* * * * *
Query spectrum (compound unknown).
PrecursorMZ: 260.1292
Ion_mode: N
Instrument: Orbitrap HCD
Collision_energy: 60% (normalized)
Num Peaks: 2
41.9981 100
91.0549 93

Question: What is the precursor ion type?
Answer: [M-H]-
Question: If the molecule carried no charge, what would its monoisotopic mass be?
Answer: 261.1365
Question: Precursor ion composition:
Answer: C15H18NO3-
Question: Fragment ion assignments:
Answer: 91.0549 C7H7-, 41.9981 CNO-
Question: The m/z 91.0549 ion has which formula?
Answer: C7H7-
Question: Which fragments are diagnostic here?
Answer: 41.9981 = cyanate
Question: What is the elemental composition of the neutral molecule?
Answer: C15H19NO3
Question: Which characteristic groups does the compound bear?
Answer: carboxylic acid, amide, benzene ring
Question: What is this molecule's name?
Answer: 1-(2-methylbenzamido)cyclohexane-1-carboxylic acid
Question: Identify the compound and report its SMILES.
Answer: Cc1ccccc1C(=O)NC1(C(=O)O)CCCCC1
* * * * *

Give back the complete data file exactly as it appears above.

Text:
Query spectrum (compound unknown).
PrecursorMZ: 260.1292
Ion_mode: N
Instrument: Orbitrap HCD
Collision_energy: 60% (normalized)
Num Peaks: 2
41.9981 100
91.0549 93

Question: What is the precursor ion type?
Answer: [M-H]-
Question: If the molecule carried no charge, what would its monoisotopic mass be?
Answer: 261.1365
Question: Precursor ion composition:
Answer: C15H18NO3-
Question: Fragment ion assignments:
Answer: 91.0549 C7H7-, 41.9981 CNO-
Question: The m/z 91.0549 ion has which formula?
Answer: C7H7-
Question: Which fragments are diagnostic here?
Answer: 41.9981 = cyanate
Question: What is the elemental composition of the neutral molecule?
Answer: C15H19NO3
Question: Which characteristic groups does the compound bear?
Answer: carboxylic acid, amide, benzene ring
Question: What is this molecule's name?
Answer: 1-(2-methylbenzamido)cyclohexane-1-carboxylic acid
Question: Identify the compound and report its SMILES.
Answer: Cc1ccccc1C(=O)NC1(C(=O)O)CCCCC1